Twins land one of Draft's best college bats in Lee

July 18th, 2022

MINNEAPOLIS -- As the Twins' Draft room filled up at around 2 p.m. on Sunday afternoon, they had very little sense for how the top of the Draft would unfold, with the expectation that there would be a run on top hitters ahead of them. 

But then came a pair of surprises: Both the Rangers (at No. 3) and the Cubs (at No. 7) selected pitchers, leaving the Twins quite excited that they were able to select switch-hitting shortstop Brooks Lee, viewed as possibly the top college hitter in the class, with the No. 8 selection in the 2022 MLB Draft.

"If Kumar [Rocker at No. 3] pushed Brooks Lee to us, great," Twins scouting director Sean Johnson said. "It’s hard to say who made who fall to our pick, but regardless of who caused it, [for] the domino to trickle, we’re ecstatic."

Lee was ranked No. 5 among draft prospects by MLB Pipeline after showing off "otherworldly bat-to-ball skills," according to his scouting report, while hitting .357/.462/.664 with 15 homers and 25 doubles while rarely striking out in 58 games as a junior in 2022 at Cal Poly, where he played for his father, head coach Larry Lee. The Twins are hopeful that he will grow into "impact power" to accentuate the stellar hit tool.

"We were hoping to get a player who would make it to our pick who maybe we didn’t think would absolutely get there," Johnson said. "Brooks Lee fits that bill. Our room was thrilled when we were able to select him, that he made it down that far. You just didn’t know how the board is going to fall."

As fortunate as the Twins felt to have Lee fall to their pick, it's similarly fortunate that Lee has made it to this point in his career.

In October 2019, during a preseason intrasquad game during his first fall at Cal Poly, Lee snapped his lateral collateral ligament in his knee and his biceps femoris hamstring muscle while running out a ground ball. Lee said that doctors told him there have only been a few dozen such injuries in recent history.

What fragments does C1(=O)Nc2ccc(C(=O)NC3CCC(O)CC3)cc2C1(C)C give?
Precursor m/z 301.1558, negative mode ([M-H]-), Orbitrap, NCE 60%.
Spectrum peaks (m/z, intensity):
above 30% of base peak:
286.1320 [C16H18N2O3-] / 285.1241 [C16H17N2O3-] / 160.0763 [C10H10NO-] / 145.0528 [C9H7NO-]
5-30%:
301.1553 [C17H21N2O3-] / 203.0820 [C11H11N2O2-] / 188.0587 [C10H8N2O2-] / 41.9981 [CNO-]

After undergoing surgery that "had only been performed a few times prior," according to's Jonathan Mayo, Lee made a miraculous recovery and immediately slotted in as Cal Poly's best hitter in '21, when he posted a 1.010 OPS, which he improved to 1.126 as a junior in '22. In between, he posted a .405/.432/.667 line against strong competition in the Cape Cod League.

"You can see a lot sometimes in the summer out in the Cape Cod League, where some players, when there’s only a couple hundred people at the park, they play differently," Johnson said. "Brooks plays the same in front of 200 people as he does in front of 3,000 or 4,000. You can see the enthusiasm in his style of play, and he’s a winner. He’s a winning-type player, and that’s what we like the most about him."

Listed at 6-foot-2 and 205 pounds, Lee plays a solid shortstop and is the third first-rounder drafted at the position by the Twins in the last six years, joining  (2017) and Keoni Cavaco ('19), though he could eventually end up elsewhere in the infield. Johnson said that when the Twins were scouting Noah Miller, selected at No. 36 overall last season and now ranked the No. 6 prospect in the organization, his skillset reminded them of Lee.

Lee won the Brooks Wallace Award for the nation's most outstanding college shortstop in '22, an award won in previous years by the likes of Dansby Swanson, Trea Turner and Alex Bregman. He led or almost led the Big West in nearly every hitting category, finishing first in RBIs, runs scored, slugging percentage, hits, total bases and doubles, second in batting average and home runs, and third in on-base percentage.

And being a coach's son, Lee has regularly been touted as a player with very high baseball IQ and strong makeup, which appealed greatly to the Twins. In fact, he comes from an extended baseball family, with two of his uncles, Terry and Mike, having played in the Minors in the '70s, and Lee is even named after Hall of Famer Brooks Robinson -- no pressure.

"He’s a creative, skilled, instinctual player," Johnson said. "He comes from a really strong baseball family. They’re similar in that nature, that they just have really good instincts, elite baseball IQ, great feel for the game. Really great feel to hit in the batter’s box. And then defensively, he just knows how to complete plays. Which, when you see that in a player, is always exciting."